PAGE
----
Commentary: Some Positive News About African-American Foster Youth

Commentary: Some Positive News About African-American Foster Youth

Commentary: Some Positive News About African-American Foster Youth

The foster care system is doing a better job of finding homes for Black children.

Published May 1, 2013

Too many times when it comes to African-American youth we only focus on the negative. There’s no shortage of warnings about the dire future ahead for Black youth if there isn’t an awakening to change course. 

Sometimes when we look so hard at the negatives the positives slip right by. We get a distorted view of our youth that doesn’t fully account for what they are doing right or show where the systems in place to serve them are actually working. 

Case in point would be African-American foster youth.

May is National Foster Care Month making it an ideal time to raise this point. African-American foster youth face the same hurdles contributing to the disparities we see between Black achievement and that of other ethnic groups. Many would argue foster youth have it tougher.

African-Americans make up nearly a third of youth in foster care, far outpacing their overall share of the population. Foster youth are more likely to be unemployed or graduate from high school, generally setting the stage for incarceration later in life. In my home state of California, 70 percent of inmates are former foster care youth with many of those faces being Black.

Read any metro news section in an inner city and you are likely to find countless stories of the foster care system not working. To have the headlines tell it, this is a hopeless problem for which nothing can be done to better care for our children and make the system more efficient.

A few days of reading the news and you’d never believe the rate of children entering foster care actually shrank dramatically over the past decade with the greatest declines coming from African-American foster youth.

Between 2002 and 2011 the number of African-American foster youth declined by more than 40 percent compared with more modest declines of 10 to 18 percent across other ethnic groups.  Many factors contribute to the decline. For example, the system has gotten better at finding African-American youth homes and keeping families together which can contribute to a reduction in the numbers of children in care.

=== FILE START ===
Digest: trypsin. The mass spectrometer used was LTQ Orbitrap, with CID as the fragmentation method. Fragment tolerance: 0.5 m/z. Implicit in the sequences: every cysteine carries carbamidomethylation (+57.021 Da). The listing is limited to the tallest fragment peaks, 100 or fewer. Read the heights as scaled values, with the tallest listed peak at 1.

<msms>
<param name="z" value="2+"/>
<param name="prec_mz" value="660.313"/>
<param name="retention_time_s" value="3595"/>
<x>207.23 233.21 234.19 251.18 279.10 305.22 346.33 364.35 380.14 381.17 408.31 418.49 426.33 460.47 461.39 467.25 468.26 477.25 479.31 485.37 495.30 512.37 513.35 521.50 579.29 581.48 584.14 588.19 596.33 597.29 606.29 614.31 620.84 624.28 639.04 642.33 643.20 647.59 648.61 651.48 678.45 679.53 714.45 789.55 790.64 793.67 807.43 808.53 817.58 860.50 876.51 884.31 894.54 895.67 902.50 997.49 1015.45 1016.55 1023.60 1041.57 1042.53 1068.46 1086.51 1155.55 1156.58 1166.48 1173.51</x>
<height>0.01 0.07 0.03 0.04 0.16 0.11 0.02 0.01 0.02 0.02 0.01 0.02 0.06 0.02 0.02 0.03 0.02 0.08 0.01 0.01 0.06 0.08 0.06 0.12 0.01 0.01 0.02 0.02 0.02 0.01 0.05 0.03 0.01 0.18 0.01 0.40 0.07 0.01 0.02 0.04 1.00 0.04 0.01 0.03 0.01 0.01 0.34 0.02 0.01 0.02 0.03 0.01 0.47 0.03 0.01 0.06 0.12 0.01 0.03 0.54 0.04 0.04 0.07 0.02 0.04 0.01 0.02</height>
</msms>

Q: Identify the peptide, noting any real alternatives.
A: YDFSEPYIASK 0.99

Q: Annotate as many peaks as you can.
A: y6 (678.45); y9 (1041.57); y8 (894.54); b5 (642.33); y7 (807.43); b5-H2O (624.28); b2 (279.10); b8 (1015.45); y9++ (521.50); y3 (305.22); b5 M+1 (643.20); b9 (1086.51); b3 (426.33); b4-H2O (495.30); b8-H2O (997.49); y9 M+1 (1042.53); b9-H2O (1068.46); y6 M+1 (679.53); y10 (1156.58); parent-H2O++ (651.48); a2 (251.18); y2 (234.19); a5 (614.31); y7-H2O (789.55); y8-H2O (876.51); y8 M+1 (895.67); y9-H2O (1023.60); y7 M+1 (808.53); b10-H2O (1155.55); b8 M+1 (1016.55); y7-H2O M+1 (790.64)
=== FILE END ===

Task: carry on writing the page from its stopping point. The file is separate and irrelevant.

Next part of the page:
Though encouraging these numbers are not to suggest that our work is done. They simply offer light at the end of a tunnel that many would have us believe is too difficult to travel. Now is not the time to let up.   

Federal finance reform is needed so that child welfare agencies are given more flexibility in using federal funding to address the challenges they face. This would enable the system to do more with what it has while promoting best practices so that the reductions we have seen among African-Americans in foster care are more evenly distributed across all 50 states.   

Foster youth also need to know that there is a community of helping hands ready to assist them along the way. The foster care system is only as good as the people who choose to be a part of it whether they are social workers, mentors or foster parents. 

We can all play a role in turning the tide against a narrative that says all is lost when it comes to African-American foster youth. As Americans who overcame slavery and segregation we know better than most that we define our own destinies in the United States of America.

Let’s make sure we care for our foster youth along the way.

Congresswoman Karen Bass is Founder and Co-Chair of the Congressional Caucus on Foster Youth in the U.S. House of Representatives and serves as Whip of the Congressional Black Caucus for the 113th Congress.  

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(Photo: Camille Tokerud/Getty Images)

Written by Rep. Karen Bass (D-California)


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